Finally, the only case the Fund cites to support its argument, Verkuilen, is distinguishable. In Verkuilen, the Seventh Circuit held that a complaint and interrogatory could not be treated as an ERISA demand for documents, reasoning that the defendant should not be made "to guess whether to use the approach of ERISA or the Federal Rules of Civil Procedure" when responding to litigation requests. Verkuilen, 122 F.3d at 411. Here, no such daunting task confronted the Fund Trustees. Rather, they faced one simple dilemma: find out whether Mrs. Lidoshore had received the contract from Empire, or ignore her request. This Court concludes that requiring the Fund Trustees to make the inquiry, and not ignore the Plaintiff's request, is consistent with their responsibilities as a fiduciary and plan administrator. The Fund Trustees chose not to ask Empire whether it sent the document, and as a consequence, the Plaintiff never received the contract she requested. Therefore, the Court concludes that the Fund violated § 104(b)(4).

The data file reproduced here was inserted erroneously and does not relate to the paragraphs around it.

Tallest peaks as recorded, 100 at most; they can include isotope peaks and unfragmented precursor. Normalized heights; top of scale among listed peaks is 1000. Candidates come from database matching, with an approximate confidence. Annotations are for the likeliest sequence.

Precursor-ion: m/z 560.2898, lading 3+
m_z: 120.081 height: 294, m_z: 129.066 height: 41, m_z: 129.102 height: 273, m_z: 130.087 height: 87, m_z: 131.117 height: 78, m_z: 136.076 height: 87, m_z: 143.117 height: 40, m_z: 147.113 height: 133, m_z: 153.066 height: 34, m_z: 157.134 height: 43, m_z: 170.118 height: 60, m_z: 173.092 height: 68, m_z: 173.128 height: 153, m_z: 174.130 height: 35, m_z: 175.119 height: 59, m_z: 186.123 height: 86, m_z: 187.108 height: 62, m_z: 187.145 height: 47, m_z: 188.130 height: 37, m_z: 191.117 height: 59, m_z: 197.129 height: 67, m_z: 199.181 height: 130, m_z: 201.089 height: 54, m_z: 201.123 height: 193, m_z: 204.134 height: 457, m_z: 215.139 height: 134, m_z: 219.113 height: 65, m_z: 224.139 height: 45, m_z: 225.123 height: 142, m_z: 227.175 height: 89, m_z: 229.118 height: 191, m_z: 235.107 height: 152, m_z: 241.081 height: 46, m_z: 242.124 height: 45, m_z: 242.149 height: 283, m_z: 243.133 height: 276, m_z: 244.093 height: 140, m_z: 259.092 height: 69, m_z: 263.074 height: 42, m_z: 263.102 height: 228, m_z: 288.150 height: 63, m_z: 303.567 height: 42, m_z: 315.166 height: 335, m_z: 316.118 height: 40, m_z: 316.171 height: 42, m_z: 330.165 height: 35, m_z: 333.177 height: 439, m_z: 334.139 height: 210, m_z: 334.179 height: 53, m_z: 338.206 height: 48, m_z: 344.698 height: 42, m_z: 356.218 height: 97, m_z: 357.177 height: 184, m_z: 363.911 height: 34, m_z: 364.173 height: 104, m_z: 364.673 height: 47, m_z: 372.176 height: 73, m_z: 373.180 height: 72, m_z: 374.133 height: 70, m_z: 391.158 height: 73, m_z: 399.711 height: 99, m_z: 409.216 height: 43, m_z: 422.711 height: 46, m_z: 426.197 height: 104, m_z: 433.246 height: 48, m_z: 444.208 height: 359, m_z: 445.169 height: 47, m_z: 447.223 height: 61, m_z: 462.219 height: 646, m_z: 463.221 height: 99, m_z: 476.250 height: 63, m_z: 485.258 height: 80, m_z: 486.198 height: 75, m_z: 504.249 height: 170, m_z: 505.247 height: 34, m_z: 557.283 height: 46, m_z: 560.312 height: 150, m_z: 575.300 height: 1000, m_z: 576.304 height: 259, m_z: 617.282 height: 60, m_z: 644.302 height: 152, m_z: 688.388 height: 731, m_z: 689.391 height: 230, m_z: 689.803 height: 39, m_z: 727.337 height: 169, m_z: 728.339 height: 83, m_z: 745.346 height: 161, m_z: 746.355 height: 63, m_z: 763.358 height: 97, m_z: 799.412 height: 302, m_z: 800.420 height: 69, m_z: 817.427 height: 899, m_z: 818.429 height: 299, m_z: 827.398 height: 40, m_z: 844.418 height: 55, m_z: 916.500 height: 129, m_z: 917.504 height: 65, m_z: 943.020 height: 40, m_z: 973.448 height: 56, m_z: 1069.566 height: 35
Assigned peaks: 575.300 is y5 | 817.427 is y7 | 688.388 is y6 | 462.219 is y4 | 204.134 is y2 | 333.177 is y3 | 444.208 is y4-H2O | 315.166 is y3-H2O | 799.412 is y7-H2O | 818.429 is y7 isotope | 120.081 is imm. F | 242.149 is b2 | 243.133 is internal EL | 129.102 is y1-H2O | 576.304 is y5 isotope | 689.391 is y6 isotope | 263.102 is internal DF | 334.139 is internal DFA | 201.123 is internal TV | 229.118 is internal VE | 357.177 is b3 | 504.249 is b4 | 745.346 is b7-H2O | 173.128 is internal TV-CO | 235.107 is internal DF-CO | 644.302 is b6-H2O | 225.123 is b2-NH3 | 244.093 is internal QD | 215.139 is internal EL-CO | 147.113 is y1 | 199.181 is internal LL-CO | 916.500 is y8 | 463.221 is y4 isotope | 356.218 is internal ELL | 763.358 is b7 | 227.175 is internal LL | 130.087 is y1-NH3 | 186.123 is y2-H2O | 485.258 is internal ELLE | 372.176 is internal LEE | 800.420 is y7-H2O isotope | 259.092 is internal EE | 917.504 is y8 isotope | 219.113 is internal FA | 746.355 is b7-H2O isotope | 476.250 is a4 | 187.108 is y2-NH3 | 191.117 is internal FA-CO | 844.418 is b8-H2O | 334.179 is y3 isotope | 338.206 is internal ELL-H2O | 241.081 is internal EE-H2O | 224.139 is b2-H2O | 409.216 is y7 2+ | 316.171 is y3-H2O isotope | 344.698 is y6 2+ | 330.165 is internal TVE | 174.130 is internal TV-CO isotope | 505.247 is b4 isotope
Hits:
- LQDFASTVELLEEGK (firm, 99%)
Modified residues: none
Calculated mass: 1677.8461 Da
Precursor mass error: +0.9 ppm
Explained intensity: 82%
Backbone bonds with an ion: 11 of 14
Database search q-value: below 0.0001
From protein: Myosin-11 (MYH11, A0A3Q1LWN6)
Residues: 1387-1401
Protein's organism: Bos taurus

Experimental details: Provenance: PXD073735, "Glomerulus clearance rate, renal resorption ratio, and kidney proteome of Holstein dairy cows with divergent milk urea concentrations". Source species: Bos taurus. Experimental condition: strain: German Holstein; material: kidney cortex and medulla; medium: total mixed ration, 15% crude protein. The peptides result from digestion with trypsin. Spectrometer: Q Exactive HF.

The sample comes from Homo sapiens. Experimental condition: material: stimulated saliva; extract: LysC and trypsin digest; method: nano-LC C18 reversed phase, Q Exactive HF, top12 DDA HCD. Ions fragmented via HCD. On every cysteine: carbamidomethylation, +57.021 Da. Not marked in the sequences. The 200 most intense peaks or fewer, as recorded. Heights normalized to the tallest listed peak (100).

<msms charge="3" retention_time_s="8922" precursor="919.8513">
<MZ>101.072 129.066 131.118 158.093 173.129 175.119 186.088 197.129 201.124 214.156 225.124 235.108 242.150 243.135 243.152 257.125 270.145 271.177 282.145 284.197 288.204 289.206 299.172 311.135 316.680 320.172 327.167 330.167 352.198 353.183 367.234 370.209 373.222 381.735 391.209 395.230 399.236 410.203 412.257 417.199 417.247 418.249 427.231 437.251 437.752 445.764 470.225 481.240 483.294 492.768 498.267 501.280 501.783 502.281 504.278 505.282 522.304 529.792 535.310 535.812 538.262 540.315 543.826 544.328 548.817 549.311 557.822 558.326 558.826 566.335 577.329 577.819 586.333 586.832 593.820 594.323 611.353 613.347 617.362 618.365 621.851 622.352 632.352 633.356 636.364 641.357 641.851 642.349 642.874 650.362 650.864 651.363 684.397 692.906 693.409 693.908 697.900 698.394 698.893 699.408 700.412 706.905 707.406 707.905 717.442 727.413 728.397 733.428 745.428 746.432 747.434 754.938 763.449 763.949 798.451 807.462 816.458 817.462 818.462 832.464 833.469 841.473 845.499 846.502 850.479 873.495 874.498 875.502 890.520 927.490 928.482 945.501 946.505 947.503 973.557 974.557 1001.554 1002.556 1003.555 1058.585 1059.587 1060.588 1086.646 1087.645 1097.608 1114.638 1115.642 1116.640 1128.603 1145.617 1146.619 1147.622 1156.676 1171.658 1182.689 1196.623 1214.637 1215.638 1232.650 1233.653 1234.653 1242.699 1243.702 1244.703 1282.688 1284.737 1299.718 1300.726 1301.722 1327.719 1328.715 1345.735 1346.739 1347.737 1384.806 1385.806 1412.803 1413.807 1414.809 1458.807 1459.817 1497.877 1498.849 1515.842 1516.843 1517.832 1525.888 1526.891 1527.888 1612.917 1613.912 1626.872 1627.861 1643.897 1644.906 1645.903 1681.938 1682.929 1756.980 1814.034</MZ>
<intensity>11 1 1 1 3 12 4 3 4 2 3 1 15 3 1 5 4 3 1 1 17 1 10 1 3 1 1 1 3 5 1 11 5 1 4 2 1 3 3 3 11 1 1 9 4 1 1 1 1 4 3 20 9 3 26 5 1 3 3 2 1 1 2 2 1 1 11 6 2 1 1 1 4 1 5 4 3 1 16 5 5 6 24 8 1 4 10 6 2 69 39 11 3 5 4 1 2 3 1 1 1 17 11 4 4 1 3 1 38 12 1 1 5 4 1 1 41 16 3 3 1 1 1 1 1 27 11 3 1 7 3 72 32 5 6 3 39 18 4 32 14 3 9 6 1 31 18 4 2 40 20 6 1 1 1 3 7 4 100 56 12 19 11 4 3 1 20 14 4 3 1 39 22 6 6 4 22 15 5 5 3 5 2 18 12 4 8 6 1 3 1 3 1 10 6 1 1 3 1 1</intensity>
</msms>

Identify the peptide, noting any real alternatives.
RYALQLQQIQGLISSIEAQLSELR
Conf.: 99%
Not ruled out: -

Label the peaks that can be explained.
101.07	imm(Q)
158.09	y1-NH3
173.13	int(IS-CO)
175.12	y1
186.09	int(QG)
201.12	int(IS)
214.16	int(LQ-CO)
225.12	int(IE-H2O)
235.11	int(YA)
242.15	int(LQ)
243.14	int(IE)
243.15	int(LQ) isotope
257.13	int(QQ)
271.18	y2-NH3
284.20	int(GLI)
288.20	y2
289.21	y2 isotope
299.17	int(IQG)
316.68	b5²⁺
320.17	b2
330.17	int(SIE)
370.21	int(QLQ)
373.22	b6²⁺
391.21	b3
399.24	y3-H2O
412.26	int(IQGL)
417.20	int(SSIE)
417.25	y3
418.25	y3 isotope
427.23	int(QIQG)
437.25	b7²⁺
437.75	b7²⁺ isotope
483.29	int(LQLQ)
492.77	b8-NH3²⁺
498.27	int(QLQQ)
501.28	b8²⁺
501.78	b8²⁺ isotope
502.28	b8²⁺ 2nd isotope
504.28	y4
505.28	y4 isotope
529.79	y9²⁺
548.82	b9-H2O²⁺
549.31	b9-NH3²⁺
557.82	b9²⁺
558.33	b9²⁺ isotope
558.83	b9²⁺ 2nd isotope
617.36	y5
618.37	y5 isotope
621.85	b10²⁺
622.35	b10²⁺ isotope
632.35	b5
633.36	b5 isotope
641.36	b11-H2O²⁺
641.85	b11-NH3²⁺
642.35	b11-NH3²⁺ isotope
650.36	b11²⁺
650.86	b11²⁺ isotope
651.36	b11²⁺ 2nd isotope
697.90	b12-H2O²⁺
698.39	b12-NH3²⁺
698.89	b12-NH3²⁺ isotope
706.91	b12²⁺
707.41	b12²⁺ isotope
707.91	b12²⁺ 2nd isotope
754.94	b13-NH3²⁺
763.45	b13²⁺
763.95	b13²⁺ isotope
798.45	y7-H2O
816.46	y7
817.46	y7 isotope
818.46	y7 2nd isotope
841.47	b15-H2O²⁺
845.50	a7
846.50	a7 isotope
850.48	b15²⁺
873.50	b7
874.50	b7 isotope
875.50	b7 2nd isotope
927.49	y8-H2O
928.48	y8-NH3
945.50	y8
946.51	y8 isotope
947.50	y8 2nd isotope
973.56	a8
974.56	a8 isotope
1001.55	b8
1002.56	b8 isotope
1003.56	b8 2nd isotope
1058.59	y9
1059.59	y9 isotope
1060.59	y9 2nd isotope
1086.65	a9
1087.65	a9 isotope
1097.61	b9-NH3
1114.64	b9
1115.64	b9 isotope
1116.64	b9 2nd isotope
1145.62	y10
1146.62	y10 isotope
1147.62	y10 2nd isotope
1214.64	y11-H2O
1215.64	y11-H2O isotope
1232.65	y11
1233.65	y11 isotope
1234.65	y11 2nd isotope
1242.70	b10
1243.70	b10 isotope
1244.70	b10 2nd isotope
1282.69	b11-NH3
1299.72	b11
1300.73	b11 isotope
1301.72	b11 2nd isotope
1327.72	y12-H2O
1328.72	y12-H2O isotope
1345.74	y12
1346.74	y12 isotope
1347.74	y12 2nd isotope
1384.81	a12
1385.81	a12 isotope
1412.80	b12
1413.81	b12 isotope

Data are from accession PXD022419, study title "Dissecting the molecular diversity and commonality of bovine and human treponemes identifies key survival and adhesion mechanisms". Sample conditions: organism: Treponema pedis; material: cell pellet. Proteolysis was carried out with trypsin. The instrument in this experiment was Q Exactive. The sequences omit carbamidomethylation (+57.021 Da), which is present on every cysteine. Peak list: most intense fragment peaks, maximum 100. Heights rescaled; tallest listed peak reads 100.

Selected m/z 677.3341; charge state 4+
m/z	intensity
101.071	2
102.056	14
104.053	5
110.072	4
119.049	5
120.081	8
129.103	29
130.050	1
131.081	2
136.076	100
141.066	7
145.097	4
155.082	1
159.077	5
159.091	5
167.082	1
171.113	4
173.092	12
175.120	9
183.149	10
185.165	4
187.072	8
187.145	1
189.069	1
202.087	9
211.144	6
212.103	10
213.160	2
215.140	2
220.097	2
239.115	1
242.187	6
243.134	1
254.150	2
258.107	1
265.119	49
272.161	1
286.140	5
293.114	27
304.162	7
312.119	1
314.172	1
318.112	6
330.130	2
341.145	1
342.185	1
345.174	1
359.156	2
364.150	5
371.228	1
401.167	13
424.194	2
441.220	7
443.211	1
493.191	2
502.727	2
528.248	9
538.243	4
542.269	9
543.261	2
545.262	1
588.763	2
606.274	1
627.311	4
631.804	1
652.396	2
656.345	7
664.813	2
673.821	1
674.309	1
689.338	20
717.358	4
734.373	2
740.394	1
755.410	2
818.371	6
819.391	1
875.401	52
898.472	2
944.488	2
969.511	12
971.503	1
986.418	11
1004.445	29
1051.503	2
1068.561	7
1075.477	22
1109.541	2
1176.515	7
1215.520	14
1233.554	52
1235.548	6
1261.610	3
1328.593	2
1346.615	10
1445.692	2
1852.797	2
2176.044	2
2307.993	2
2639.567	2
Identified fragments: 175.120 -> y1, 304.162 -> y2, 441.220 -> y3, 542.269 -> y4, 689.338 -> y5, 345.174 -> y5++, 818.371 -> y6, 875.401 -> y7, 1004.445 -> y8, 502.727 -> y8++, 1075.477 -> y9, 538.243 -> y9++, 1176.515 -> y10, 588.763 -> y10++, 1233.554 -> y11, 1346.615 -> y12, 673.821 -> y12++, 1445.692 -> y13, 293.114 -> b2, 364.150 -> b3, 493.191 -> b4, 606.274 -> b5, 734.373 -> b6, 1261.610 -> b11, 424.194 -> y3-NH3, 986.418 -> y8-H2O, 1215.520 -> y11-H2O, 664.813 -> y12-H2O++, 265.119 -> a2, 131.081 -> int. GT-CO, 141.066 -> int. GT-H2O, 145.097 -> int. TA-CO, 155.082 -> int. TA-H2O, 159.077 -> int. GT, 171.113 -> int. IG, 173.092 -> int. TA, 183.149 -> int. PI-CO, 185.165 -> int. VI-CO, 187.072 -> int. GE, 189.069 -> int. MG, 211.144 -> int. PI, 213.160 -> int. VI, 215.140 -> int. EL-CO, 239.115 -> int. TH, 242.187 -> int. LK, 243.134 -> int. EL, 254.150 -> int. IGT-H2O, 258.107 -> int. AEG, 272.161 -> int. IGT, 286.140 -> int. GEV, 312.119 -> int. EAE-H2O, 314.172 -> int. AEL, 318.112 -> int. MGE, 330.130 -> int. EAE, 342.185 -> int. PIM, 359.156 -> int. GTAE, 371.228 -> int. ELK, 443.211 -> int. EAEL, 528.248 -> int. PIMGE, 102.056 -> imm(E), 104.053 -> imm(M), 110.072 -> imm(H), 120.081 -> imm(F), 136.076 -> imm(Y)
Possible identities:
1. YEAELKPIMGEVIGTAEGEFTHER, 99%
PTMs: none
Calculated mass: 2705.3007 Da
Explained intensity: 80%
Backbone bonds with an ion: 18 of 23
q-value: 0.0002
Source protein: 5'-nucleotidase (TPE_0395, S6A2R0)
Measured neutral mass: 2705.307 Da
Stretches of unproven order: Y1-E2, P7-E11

Given this violation, the Plaintiff seeks statutory penalties of $ 100 per day, pursuant to 29 U.S.C. § 1132(c). There is no consensus on the issue of whether a participant must establish prejudice and bad faith prior to receiving an award. See Kascewicz v. Citibank, 837 F. Supp. 1312, 1321-22 (S.D.N.Y. 1993). At a minimum, however, it is clear that prejudice and bad faith on the part of the administrator are "primary factors" to be considered. See Lacoparra v. Pergament Home Centers, Inc., 982 F. Supp. 213, 229 (S.D.N.Y. 1997). The Court may also consider the length of the delay and the number of requests made by the plan participant. Id. (citation omitted).